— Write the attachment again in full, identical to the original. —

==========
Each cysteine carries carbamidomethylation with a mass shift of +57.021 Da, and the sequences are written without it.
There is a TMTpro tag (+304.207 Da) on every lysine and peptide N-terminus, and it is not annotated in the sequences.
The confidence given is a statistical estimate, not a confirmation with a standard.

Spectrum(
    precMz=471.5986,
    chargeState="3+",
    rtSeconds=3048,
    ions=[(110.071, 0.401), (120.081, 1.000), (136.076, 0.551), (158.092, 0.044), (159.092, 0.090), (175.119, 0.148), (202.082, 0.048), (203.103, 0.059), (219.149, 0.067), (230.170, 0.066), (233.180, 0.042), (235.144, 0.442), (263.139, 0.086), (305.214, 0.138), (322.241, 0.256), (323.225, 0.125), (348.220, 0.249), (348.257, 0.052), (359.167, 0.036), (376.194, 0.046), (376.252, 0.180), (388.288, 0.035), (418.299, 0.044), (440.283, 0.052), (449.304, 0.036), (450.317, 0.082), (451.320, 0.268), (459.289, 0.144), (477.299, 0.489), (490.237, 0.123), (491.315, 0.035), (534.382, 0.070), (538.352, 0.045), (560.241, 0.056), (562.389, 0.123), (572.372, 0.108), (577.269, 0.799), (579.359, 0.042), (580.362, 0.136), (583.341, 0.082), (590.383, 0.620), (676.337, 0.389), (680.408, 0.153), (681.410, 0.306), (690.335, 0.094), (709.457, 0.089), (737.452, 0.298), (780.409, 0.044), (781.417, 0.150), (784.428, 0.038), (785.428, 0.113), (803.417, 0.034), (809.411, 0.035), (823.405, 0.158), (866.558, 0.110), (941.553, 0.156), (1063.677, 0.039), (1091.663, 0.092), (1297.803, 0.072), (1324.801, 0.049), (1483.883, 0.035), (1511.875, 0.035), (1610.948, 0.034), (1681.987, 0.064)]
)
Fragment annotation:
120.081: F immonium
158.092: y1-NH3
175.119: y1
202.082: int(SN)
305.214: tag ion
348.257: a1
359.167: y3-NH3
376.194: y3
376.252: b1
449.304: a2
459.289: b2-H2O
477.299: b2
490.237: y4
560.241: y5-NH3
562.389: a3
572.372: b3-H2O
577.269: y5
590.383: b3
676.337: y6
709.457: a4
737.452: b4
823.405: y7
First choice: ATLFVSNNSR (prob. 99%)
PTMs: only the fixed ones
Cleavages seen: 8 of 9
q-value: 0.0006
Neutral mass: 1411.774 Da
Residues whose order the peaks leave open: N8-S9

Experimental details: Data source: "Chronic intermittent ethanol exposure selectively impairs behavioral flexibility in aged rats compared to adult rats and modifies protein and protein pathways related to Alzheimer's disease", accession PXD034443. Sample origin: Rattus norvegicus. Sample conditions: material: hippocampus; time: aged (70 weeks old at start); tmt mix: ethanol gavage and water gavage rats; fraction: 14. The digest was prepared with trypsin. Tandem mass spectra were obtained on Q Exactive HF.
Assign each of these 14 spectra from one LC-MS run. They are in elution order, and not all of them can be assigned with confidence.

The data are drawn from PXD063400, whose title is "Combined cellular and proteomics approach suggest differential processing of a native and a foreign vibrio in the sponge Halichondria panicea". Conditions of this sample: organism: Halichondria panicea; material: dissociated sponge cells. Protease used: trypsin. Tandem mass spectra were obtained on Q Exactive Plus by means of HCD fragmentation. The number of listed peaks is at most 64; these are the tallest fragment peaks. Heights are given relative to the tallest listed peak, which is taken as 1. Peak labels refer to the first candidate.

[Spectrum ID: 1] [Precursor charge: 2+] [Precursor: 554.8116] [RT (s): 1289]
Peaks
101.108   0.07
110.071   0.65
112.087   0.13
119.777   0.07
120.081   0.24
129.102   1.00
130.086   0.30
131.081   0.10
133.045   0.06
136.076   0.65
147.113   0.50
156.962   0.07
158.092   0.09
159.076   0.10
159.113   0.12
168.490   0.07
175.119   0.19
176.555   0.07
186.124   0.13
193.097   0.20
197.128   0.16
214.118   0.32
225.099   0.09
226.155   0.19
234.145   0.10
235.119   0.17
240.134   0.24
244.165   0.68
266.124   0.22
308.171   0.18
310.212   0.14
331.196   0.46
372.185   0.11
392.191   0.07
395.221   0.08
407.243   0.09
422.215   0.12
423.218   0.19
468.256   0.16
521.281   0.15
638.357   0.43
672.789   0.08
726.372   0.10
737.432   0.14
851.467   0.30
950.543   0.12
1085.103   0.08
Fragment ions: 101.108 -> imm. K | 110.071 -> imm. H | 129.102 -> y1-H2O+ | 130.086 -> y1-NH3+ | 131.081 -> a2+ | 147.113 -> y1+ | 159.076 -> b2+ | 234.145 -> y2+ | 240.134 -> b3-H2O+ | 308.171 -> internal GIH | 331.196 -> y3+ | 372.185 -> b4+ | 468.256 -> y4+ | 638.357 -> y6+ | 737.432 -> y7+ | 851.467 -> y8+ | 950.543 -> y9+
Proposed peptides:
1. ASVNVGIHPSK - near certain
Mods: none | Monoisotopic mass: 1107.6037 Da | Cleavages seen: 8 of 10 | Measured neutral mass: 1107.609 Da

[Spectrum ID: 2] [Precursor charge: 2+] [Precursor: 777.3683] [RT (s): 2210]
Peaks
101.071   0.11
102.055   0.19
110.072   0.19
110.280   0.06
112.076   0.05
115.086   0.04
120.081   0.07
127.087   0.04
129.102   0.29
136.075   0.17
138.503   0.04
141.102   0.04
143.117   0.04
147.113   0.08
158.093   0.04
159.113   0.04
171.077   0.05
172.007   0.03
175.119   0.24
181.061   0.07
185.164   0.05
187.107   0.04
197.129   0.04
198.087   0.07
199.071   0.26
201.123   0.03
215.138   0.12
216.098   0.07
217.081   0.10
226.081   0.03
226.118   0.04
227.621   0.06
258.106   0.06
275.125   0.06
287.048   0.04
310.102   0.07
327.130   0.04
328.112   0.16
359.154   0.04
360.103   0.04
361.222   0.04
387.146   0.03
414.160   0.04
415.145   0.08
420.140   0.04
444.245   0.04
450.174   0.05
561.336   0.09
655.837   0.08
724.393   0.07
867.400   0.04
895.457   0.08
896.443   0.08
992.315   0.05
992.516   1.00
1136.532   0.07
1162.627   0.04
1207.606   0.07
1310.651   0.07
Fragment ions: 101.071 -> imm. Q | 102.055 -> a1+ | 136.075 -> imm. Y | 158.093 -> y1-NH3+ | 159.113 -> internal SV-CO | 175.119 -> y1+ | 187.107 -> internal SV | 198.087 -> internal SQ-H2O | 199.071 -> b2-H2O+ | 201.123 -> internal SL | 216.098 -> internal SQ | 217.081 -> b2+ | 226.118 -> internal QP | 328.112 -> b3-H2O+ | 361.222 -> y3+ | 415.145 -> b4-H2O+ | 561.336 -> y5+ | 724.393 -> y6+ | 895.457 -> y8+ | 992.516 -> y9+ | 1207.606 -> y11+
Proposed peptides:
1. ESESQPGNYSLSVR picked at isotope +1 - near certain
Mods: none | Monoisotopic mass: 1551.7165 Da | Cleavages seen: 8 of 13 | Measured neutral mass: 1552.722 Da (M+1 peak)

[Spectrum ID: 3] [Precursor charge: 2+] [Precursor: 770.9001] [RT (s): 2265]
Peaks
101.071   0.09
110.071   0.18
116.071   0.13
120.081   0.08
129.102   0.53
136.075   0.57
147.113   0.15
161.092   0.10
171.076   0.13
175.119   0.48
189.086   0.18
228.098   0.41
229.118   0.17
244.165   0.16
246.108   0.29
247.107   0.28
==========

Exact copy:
Each cysteine carries carbamidomethylation with a mass shift of +57.021 Da, and the sequences are written without it.
There is a TMTpro tag (+304.207 Da) on every lysine and peptide N-terminus, and it is not annotated in the sequences.
The confidence given is a statistical estimate, not a confirmation with a standard.

Spectrum(
    precMz=471.5986,
    chargeState="3+",
    rtSeconds=3048,
    ions=[(110.071, 0.401), (120.081, 1.000), (136.076, 0.551), (158.092, 0.044), (159.092, 0.090), (175.119, 0.148), (202.082, 0.048), (203.103, 0.059), (219.149, 0.067), (230.170, 0.066), (233.180, 0.042), (235.144, 0.442), (263.139, 0.086), (305.214, 0.138), (322.241, 0.256), (323.225, 0.125), (348.220, 0.249), (348.257, 0.052), (359.167, 0.036), (376.194, 0.046), (376.252, 0.180), (388.288, 0.035), (418.299, 0.044), (440.283, 0.052), (449.304, 0.036), (450.317, 0.082), (451.320, 0.268), (459.289, 0.144), (477.299, 0.489), (490.237, 0.123), (491.315, 0.035), (534.382, 0.070), (538.352, 0.045), (560.241, 0.056), (562.389, 0.123), (572.372, 0.108), (577.269, 0.799), (579.359, 0.042), (580.362, 0.136), (583.341, 0.082), (590.383, 0.620), (676.337, 0.389), (680.408, 0.153), (681.410, 0.306), (690.335, 0.094), (709.457, 0.089), (737.452, 0.298), (780.409, 0.044), (781.417, 0.150), (784.428, 0.038), (785.428, 0.113), (803.417, 0.034), (809.411, 0.035), (823.405, 0.158), (866.558, 0.110), (941.553, 0.156), (1063.677, 0.039), (1091.663, 0.092), (1297.803, 0.072), (1324.801, 0.049), (1483.883, 0.035), (1511.875, 0.035), (1610.948, 0.034), (1681.987, 0.064)]
)
Fragment annotation:
120.081: F immonium
158.092: y1-NH3
175.119: y1
202.082: int(SN)
305.214: tag ion
348.257: a1
359.167: y3-NH3
376.194: y3
376.252: b1
449.304: a2
459.289: b2-H2O
477.299: b2
490.237: y4
560.241: y5-NH3
562.389: a3
572.372: b3-H2O
577.269: y5
590.383: b3
676.337: y6
709.457: a4
737.452: b4
823.405: y7
First choice: ATLFVSNNSR (prob. 99%)
PTMs: only the fixed ones
Cleavages seen: 8 of 9
q-value: 0.0006
Neutral mass: 1411.774 Da
Residues whose order the peaks leave open: N8-S9

Experimental details: Data source: "Chronic intermittent ethanol exposure selectively impairs behavioral flexibility in aged rats compared to adult rats and modifies protein and protein pathways related to Alzheimer's disease", accession PXD034443. Sample origin: Rattus norvegicus. Sample conditions: material: hippocampus; time: aged (70 weeks old at start); tmt mix: ethanol gavage and water gavage rats; fraction: 14. The digest was prepared with trypsin. Tandem mass spectra were obtained on Q Exactive HF.
Assign each of these 14 spectra from one LC-MS run. They are in elution order, and not all of them can be assigned with confidence.

The data are drawn from PXD063400, whose title is "Combined cellular and proteomics approach suggest differential processing of a native and a foreign vibrio in the sponge Halichondria panicea". Conditions of this sample: organism: Halichondria panicea; material: dissociated sponge cells. Protease used: trypsin. Tandem mass spectra were obtained on Q Exactive Plus by means of HCD fragmentation. The number of listed peaks is at most 64; these are the tallest fragment peaks. Heights are given relative to the tallest listed peak, which is taken as 1. Peak labels refer to the first candidate.

[Spectrum ID: 1] [Precursor charge: 2+] [Precursor: 554.8116] [RT (s): 1289]
Peaks
101.108   0.07
110.071   0.65
112.087   0.13
119.777   0.07
120.081   0.24
129.102   1.00
130.086   0.30
131.081   0.10
133.045   0.06
136.076   0.65
147.113   0.50
156.962   0.07
158.092   0.09
159.076   0.10
159.113   0.12
168.490   0.07
175.119   0.19
176.555   0.07
186.124   0.13
193.097   0.20
197.128   0.16
214.118   0.32
225.099   0.09
226.155   0.19
234.145   0.10
235.119   0.17
240.134   0.24
244.165   0.68
266.124   0.22
308.171   0.18
310.212   0.14
331.196   0.46
372.185   0.11
392.191   0.07
395.221   0.08
407.243   0.09
422.215   0.12
423.218   0.19
468.256   0.16
521.281   0.15
638.357   0.43
672.789   0.08
726.372   0.10
737.432   0.14
851.467   0.30
950.543   0.12
1085.103   0.08
Fragment ions: 101.108 -> imm. K | 110.071 -> imm. H | 129.102 -> y1-H2O+ | 130.086 -> y1-NH3+ | 131.081 -> a2+ | 147.113 -> y1+ | 159.076 -> b2+ | 234.145 -> y2+ | 240.134 -> b3-H2O+ | 308.171 -> internal GIH | 331.196 -> y3+ | 372.185 -> b4+ | 468.256 -> y4+ | 638.357 -> y6+ | 737.432 -> y7+ | 851.467 -> y8+ | 950.543 -> y9+
Proposed peptides:
1. ASVNVGIHPSK - near certain
Mods: none | Monoisotopic mass: 1107.6037 Da | Cleavages seen: 8 of 10 | Measured neutral mass: 1107.609 Da

[Spectrum ID: 2] [Precursor charge: 2+] [Precursor: 777.3683] [RT (s): 2210]
Peaks
101.071   0.11
102.055   0.19
110.072   0.19
110.280   0.06
112.076   0.05
115.086   0.04
120.081   0.07
127.087   0.04
129.102   0.29
136.075   0.17
138.503   0.04
141.102   0.04
143.117   0.04
147.113   0.08
158.093   0.04
159.113   0.04
171.077   0.05
172.007   0.03
175.119   0.24
181.061   0.07
185.164   0.05
187.107   0.04
197.129   0.04
198.087   0.07
199.071   0.26
201.123   0.03
215.138   0.12
216.098   0.07
217.081   0.10
226.081   0.03
226.118   0.04
227.621   0.06
258.106   0.06
275.125   0.06
287.048   0.04
310.102   0.07
327.130   0.04
328.112   0.16
359.154   0.04
360.103   0.04
361.222   0.04
387.146   0.03
414.160   0.04
415.145   0.08
420.140   0.04
444.245   0.04
450.174   0.05
561.336   0.09
655.837   0.08
724.393   0.07
867.400   0.04
895.457   0.08
896.443   0.08
992.315   0.05
992.516   1.00
1136.532   0.07
1162.627   0.04
1207.606   0.07
1310.651   0.07
Fragment ions: 101.071 -> imm. Q | 102.055 -> a1+ | 136.075 -> imm. Y | 158.093 -> y1-NH3+ | 159.113 -> internal SV-CO | 175.119 -> y1+ | 187.107 -> internal SV | 198.087 -> internal SQ-H2O | 199.071 -> b2-H2O+ | 201.123 -> internal SL | 216.098 -> internal SQ | 217.081 -> b2+ | 226.118 -> internal QP | 328.112 -> b3-H2O+ | 361.222 -> y3+ | 415.145 -> b4-H2O+ | 561.336 -> y5+ | 724.393 -> y6+ | 895.457 -> y8+ | 992.516 -> y9+ | 1207.606 -> y11+
Proposed peptides:
1. ESESQPGNYSLSVR picked at isotope +1 - near certain
Mods: none | Monoisotopic mass: 1551.7165 Da | Cleavages seen: 8 of 13 | Measured neutral mass: 1552.722 Da (M+1 peak)

[Spectrum ID: 3] [Precursor charge: 2+] [Precursor: 770.9001] [RT (s): 2265]
Peaks
101.071   0.09
110.071   0.18
116.071   0.13
120.081   0.08
129.102   0.53
136.075   0.57
147.113   0.15
161.092   0.10
171.076   0.13
175.119   0.48
189.086   0.18
228.098   0.41
229.118   0.17
244.165   0.16
246.108   0.29
247.107   0.28